Although the potential for another OnePlus phone is exciting, it’s a little confusing to see the company’s own CEO openly lauding the next phone as being awesome, when he should be focussing on selling the latest, currently available OnePlus 2. When asked about whether or not there’d be another phone this year, Pei stated the following:
There’s going to be a second phone this year, before the end of the year. Hopefully for Christmas.
It may or may not be (higher spec’d than the OnePlus 2). When I saw the prototype for that phone I was like ‘holy s— that’s going to be my daily driver’ but then when the OnePlus 2 production version came out it’s also super nice, so its really hard to decide now what to use.
It’s going to be amazing, but today I’m not going to talk about it.
Where does that leave hopeful owners of the OnePlus 2? Will they decide to hold out and wait for the third OnePlus phone to be announced in Q4, or do they buy the OP2? First world problem, for sure, but a real one for consumers.
As for the current flagship, the OnePlus 2, the company’s founder said the decision to leave out NFC was because they don’t see it as necessary this year. Their opinion is that with Android M and Android Pay launching later this year, widespread mainstream use of NFC likely won’t happen for another 12-18 months. By then, people will be in the market for another new phone. He also stated that OnePlus hopes to sell between 3-5 million OnePlus 2 handsets, although it’s not an “important” goal. More important to Pei is “what people say about our phone.”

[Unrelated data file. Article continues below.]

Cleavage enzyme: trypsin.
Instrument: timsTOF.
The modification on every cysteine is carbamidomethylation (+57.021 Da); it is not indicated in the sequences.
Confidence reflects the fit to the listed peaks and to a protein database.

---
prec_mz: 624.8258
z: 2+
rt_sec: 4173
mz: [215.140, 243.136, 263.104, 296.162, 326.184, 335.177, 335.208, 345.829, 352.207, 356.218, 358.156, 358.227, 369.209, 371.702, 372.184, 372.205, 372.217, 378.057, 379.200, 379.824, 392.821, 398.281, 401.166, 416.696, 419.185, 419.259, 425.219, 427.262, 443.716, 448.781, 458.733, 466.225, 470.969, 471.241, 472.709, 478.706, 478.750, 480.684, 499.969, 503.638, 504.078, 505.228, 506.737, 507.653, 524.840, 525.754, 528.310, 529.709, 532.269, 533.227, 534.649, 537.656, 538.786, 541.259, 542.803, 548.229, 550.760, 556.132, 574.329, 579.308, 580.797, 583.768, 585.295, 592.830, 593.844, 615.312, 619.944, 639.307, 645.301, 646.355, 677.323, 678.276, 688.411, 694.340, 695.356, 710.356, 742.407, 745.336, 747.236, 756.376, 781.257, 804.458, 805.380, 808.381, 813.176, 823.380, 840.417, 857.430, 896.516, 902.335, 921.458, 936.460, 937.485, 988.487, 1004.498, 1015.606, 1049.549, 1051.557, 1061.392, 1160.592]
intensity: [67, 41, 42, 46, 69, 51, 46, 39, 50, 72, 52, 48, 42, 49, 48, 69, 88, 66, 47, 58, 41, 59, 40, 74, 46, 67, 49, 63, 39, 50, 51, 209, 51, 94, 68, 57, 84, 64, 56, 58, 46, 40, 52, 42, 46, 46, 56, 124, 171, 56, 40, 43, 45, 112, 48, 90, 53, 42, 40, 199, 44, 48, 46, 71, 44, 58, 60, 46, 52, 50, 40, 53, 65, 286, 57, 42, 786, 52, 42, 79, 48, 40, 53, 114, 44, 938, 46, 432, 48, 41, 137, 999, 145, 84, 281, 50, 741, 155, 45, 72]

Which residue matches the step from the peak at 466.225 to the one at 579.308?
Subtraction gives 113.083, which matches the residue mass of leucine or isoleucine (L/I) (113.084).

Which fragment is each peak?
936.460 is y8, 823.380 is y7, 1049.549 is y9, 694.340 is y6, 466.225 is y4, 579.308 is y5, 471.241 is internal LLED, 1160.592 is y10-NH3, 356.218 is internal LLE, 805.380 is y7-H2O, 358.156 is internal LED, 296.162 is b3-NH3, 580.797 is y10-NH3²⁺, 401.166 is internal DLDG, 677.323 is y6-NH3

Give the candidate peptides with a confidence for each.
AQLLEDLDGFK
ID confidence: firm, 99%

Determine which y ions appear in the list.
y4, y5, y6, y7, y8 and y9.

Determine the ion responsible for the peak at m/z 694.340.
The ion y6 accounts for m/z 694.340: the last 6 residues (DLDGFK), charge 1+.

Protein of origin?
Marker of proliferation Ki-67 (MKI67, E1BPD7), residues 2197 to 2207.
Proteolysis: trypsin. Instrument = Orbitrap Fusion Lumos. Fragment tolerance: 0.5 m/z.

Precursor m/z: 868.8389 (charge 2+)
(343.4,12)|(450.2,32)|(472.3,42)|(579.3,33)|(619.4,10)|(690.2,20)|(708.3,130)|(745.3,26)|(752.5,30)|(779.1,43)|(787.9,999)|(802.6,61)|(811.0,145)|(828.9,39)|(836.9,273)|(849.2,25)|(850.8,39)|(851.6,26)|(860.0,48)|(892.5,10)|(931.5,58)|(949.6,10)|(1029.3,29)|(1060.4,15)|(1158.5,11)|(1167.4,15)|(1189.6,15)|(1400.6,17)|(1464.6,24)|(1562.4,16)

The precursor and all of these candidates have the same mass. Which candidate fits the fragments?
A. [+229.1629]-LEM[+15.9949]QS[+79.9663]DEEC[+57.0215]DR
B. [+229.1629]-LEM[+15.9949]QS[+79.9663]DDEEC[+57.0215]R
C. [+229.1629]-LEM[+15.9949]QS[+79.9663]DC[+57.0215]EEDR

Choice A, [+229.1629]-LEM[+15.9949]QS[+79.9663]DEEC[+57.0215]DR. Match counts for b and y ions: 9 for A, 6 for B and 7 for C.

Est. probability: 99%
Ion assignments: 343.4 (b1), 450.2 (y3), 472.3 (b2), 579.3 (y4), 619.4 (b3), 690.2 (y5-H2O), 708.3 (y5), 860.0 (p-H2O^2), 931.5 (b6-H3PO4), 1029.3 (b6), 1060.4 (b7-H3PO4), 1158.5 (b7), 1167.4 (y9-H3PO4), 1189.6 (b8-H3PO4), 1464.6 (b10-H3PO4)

By “cutting out the middle men” OnePlus has managed to save on margins, and sell phones for competitive prices. This, Pei thinks, will see OnePlus join Apple and Samsung as being the only real smartphone manufacturers in the market.
In 5 years I think it will be Apple, OnePlus and Samsung because there’s no more room in the market. Everyone else would’ve died because they couldn’t reach the scale they wanted fast enough or they couldn’t have a margin to sustain their business. Look at the soft drink space: there are only two players, Pepsi and Coke.
Deluded or not, Pei is clearly ambitious, as is clear every time you hear him speak. He wants to “change the world”, and wants to disrupt the market in a way other company’s have failed to do. Setting themselves apart is part of everything the company does. Whether it’s the invite-based purchasing system to save on having too much inventory, launching dubious social marketing moves or just calling themselves the flagship killers, it’s clear OnePlus isn’t here just to make a noise. It wants people to notice, and so far, it seems to be successful at it.
Whether good or bad, people are talking about OnePlus. Probably more than most other small, Chinese manufacturers. And that can only be a good thing.